Alan Derrick was worried about being evicted
A body lay undiscovered under a sofa in a sheltered flat in Bristol for nearly 10 years, an inquest has heard.
The dead man, Dennis Pring, had been living with city council tenant Alan Derrick, who has learning difficulties.
The inquest heard Mr Derrick did not want to tell the authorities that Mr Pring, 73, had died because he was worried he would be evicted.
The coroner recorded an open verdict into Mr Pring's death at the hearing in Flax Bourton, near Bristol.
Mr Pring is believed to have died at some point between April and June 1998.
The inquest heard that he had been living in the flat unofficially.
Mr Derrick, the dead man's friend and drinking partner, had invited him to stay there because he had nowhere else to go.
But when he died suddenly, Mr Derrick panicked and worried that he might be evicted.
A year after the death, a mobile council warden was called to inspect the flat after complaints of a terrible smell.
Neighbours complained about the smell from the flat
Sandra Wedlock told the court that she had walked by an overturned sofa at the property in the Bedminster area of the city without noticing the body underneath it.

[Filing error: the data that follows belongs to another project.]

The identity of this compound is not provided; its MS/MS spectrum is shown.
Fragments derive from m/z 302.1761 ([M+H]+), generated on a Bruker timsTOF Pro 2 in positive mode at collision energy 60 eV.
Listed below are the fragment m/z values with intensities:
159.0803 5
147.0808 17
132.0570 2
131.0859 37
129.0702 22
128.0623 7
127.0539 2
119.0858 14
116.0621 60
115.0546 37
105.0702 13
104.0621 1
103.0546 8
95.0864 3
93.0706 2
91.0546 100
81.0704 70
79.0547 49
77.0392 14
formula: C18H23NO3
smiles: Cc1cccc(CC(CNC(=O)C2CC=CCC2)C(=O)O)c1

She put the source of the smell that neighbours had complained about down to an overflowing toilet and no further action was taken by the council.
Mr Pring's skeleton was finally discovered by council cleaning staff in 2008 after Mr Derrick moved out of the property, the inquest heard.
No criminal charges were brought against Mr Derrick.
Residents groups said the case proves there is a need for more live-in wardens to supervise sheltered accommodation.
Jon House, Bristol City Council's deputy chief executive, expressed his condolences and 'apologised unreservedly' to Mr Pring's family and the neighbours for the distress they suffered.
"I want to acknowledge that a more active intervention nine or 10 years ago, and a healthier dose of common sense, might have stopped Mr Pring lying undiscovered," he said.
"Although, as was acknowledged in court, his body was actively concealed by the tenant.
"What I think is most important now is that we demonstrate that we have long since learned from this experience.
"New protocols have been put in place to support vulnerable people, and large numbers of our staff have been trained accordingly.
"Although we'll continue to respect people's right to the quiet enjoyment of their home, where they are vulnerable and cannot cope (and in some cases cause a nuisance or health hazard to their neighbours), we will intervene as necessary to stop things spiralling out of control."